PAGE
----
You can see what I've done here is now I've added some atmospherics to this so that as it retreats in the distance, they become lighter and that's just a way to accentuate the appearance of depth in this image. So something that I didn't do correctly initially, by leaving it on a separate layer, and I kind of knew in advance I might want to adjust this, I'm able to take advantage of this layer's Transparency Lock to then paint into it as if it were masked, which essentially it is, and I can alter the color within it.
So it's just a little trick to visually portray depth in this particular area. One of the concepts I use to think about what is important in a scene is what I call the "actors on a stage" concept. If you've ever been to a Broadway play or even a high school play, you'll see that at the beginning of a play, the stage is all lit up. You see the scenery, the props, the actors, everybody is on there, because they're introducing the environment that this play is going to be in.
But once the play starts, the focus becomes centered on the actors and through the use of spotlights, they'll often have lighting that is only lighting up the actors and the rest of the stage is darkened down to where you don't even see it. They're doing exactly what we've been talking about. They are restricting your focus so that you're only going to pay attention to the actors. You already have a sense of them being in that environment. If it mysteriously disappears, you're not even going to notice it, because you're so focused on those actors that the fact that the scenery has somewhat disappeared doesn't bother you, because the focus is on the actors.
If the stage stayed lit up through the whole play, you'd find yourself wandering around looking at different elements of the scenery and the props and you'd be distracted from the actors at times. So the way lighting is used in the theater is a very good analogue of what we want to do here. We want to focus on the actors and so using that concept, I will look at a scene like this and I ask myself, who are the actors? What's the stage? And in this case, right now, until we had people, the actors on this stage are definitely the cars and the traffic and to a degree the trees.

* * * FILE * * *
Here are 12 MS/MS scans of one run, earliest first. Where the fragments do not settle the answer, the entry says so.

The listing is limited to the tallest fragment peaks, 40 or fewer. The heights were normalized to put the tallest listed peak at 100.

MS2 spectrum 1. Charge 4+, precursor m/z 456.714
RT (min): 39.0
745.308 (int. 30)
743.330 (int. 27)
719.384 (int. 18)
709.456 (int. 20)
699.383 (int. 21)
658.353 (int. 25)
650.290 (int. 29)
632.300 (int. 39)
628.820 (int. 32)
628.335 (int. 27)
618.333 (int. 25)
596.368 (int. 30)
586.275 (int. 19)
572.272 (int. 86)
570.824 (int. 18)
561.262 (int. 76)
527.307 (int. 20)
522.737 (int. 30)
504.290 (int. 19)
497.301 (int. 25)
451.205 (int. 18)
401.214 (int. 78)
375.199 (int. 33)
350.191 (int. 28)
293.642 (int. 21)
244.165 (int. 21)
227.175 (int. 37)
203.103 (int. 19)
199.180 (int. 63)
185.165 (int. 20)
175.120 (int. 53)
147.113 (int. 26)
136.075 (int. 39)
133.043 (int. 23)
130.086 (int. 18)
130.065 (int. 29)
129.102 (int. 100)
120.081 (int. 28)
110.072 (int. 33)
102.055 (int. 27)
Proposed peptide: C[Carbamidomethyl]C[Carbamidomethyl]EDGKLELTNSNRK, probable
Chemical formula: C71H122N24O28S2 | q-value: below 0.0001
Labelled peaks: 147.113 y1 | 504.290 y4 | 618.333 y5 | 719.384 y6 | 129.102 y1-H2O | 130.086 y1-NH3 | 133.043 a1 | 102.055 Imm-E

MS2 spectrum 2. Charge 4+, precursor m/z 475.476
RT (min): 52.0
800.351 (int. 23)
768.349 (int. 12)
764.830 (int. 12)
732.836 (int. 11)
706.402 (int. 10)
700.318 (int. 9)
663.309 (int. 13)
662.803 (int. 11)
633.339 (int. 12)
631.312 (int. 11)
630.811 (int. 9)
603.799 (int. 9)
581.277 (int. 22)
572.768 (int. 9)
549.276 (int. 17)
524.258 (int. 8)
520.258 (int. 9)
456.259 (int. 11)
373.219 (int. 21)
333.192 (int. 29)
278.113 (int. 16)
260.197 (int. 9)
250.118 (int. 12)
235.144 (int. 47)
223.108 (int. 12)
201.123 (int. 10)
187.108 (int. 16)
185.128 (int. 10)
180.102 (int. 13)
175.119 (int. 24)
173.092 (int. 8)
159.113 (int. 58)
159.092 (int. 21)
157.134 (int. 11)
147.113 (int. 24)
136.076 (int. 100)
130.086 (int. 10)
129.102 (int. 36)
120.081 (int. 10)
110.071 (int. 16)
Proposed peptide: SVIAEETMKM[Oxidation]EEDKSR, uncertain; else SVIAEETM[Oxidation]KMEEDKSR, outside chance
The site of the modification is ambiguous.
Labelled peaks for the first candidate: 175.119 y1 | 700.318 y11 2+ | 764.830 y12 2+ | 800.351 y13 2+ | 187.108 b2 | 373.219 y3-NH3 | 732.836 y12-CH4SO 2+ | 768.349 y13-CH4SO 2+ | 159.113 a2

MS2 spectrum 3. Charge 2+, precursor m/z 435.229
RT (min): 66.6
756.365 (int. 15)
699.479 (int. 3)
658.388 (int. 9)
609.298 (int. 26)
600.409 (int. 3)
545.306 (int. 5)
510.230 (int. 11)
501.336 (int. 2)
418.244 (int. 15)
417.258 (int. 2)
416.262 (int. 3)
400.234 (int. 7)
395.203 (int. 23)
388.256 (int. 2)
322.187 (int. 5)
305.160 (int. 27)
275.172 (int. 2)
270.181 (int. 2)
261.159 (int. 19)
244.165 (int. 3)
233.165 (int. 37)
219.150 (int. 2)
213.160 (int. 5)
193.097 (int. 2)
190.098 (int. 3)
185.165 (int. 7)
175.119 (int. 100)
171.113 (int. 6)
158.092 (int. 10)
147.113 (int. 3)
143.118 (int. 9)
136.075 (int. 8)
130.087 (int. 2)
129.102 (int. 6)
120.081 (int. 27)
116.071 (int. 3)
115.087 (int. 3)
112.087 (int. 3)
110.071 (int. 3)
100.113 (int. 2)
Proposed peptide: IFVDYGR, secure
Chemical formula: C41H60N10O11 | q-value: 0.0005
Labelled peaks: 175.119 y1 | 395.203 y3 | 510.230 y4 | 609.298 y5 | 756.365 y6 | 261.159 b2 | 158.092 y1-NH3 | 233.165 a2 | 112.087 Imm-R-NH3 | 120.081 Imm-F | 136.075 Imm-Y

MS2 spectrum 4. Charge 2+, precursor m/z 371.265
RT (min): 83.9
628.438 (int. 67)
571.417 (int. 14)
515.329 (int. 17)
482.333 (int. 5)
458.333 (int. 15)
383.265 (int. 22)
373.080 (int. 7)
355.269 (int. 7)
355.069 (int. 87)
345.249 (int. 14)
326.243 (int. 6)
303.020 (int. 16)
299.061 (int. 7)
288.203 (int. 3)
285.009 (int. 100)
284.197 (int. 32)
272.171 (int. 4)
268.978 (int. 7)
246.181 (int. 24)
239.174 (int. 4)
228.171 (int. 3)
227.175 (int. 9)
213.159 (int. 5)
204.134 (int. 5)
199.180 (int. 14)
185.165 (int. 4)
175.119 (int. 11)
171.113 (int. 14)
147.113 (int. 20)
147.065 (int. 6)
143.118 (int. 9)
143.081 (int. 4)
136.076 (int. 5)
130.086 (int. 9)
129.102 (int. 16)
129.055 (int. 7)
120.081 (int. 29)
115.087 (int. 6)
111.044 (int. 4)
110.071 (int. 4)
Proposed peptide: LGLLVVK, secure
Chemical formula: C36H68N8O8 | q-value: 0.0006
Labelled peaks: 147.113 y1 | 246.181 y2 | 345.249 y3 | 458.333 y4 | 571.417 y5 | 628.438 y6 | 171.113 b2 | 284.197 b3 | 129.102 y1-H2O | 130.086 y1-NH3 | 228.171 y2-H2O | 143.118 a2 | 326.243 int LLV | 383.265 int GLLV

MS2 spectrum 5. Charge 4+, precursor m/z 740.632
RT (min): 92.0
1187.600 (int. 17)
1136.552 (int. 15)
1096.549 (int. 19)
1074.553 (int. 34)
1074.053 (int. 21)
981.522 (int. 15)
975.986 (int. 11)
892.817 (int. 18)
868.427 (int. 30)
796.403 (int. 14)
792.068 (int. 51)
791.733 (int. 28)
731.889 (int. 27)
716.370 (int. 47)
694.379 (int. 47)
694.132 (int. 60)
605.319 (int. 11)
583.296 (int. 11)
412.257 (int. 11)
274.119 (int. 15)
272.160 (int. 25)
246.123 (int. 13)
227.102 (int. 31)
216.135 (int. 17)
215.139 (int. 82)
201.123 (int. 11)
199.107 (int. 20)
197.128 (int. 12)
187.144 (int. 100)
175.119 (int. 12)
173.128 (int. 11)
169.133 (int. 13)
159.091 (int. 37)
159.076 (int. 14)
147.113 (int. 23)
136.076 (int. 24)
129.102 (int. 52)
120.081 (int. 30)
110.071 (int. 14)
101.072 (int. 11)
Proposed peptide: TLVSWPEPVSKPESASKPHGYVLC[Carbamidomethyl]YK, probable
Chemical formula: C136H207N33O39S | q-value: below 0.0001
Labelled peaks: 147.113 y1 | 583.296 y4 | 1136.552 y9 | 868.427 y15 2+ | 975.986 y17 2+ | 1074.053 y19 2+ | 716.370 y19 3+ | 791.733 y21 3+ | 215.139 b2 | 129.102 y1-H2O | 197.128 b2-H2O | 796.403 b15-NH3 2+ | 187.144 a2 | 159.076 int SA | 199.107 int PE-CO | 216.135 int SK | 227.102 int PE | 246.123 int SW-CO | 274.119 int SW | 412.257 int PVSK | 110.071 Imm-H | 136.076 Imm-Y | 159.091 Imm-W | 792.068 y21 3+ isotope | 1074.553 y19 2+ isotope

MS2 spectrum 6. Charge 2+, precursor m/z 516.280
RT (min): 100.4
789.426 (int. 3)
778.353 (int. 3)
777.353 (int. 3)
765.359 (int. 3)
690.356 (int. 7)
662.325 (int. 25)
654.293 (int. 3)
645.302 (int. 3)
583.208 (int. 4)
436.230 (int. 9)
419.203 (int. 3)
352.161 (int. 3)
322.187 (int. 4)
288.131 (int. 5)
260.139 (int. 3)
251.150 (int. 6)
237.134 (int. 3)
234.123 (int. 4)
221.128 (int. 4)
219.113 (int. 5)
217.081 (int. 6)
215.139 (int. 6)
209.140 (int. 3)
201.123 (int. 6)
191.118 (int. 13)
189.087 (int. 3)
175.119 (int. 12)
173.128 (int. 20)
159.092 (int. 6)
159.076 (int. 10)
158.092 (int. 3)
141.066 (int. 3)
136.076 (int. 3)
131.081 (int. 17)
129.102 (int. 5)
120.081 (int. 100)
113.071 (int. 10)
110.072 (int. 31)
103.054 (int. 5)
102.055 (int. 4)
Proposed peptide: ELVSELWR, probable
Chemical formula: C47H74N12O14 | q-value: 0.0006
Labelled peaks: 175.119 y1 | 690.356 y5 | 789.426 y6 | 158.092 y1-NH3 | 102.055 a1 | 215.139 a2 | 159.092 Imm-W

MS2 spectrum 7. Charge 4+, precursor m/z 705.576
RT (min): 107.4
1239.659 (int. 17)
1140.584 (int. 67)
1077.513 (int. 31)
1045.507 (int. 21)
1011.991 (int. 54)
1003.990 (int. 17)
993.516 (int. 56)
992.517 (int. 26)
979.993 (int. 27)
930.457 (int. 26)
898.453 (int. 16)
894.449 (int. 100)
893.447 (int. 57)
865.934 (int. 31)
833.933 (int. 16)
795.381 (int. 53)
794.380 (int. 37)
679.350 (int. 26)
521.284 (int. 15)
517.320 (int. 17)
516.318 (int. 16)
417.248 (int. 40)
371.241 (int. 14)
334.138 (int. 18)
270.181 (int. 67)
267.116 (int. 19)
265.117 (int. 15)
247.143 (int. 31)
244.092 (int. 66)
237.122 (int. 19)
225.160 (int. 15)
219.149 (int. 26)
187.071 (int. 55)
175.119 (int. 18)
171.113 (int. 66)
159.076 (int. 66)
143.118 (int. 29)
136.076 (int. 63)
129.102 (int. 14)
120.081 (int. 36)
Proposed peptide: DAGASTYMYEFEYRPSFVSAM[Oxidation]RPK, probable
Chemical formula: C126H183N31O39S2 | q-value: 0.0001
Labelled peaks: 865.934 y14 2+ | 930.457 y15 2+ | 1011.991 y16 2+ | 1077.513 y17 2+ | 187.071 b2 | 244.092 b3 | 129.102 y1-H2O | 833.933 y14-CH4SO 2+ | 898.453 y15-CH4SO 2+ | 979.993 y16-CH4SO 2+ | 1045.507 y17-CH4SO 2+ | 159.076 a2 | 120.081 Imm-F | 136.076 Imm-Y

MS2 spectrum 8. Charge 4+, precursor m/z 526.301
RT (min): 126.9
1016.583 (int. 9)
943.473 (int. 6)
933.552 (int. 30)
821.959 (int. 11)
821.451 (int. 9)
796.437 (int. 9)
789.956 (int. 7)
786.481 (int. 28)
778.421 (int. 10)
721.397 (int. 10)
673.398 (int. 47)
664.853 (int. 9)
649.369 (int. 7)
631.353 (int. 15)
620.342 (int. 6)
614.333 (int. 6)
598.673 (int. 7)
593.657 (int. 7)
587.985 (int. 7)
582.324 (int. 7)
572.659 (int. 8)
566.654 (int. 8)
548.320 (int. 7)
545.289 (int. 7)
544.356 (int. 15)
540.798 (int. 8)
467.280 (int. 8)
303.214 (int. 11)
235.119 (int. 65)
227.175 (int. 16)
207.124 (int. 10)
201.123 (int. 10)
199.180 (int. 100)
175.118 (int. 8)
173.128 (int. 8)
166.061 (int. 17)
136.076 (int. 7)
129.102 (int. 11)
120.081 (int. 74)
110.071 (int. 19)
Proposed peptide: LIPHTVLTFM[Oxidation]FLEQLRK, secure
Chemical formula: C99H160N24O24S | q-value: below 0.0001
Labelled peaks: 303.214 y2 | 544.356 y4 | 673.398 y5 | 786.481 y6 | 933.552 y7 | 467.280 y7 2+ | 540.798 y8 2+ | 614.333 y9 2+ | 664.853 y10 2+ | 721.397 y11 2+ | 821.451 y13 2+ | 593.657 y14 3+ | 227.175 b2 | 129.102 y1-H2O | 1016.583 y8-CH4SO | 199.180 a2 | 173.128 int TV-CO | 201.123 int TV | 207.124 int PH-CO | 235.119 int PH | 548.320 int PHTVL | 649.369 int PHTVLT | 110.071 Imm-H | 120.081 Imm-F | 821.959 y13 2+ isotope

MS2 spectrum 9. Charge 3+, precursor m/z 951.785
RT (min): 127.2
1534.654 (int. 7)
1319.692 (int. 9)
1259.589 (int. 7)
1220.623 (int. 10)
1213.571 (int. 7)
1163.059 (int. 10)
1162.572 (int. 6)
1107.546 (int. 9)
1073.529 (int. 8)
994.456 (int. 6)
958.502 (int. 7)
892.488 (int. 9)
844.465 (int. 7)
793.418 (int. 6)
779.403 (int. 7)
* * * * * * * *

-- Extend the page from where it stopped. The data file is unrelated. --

The stage itself is this foreground, the street, and the buildings in the background. They provide a sense of place, but they are not the actors on the stage. So, by asking yourself that question, who are the actors, you can ensure that you are paying attention to the proper elements within an image. If you find yourself fussing too much over how this looks like a watery street, you have to ask yourself, is this the actor or the stage? If it's the stage, you're spending too much time on it.
So that's one way you can evaluate a scene and decide where should I be spending my focus? Where am I going to be spending my time with my brush? You want to spend it on the actors. So what have we learned here? A well composed photograph will naturally have some rest areas, but you can always make artistic decisions during the translation process to increase the visual contrast between the actors and the stage. I make it a practice to regularly check myself when fussing over an area of a painting by asking the question, is this an actor or the stage? If it is the stage, stop spending time on it.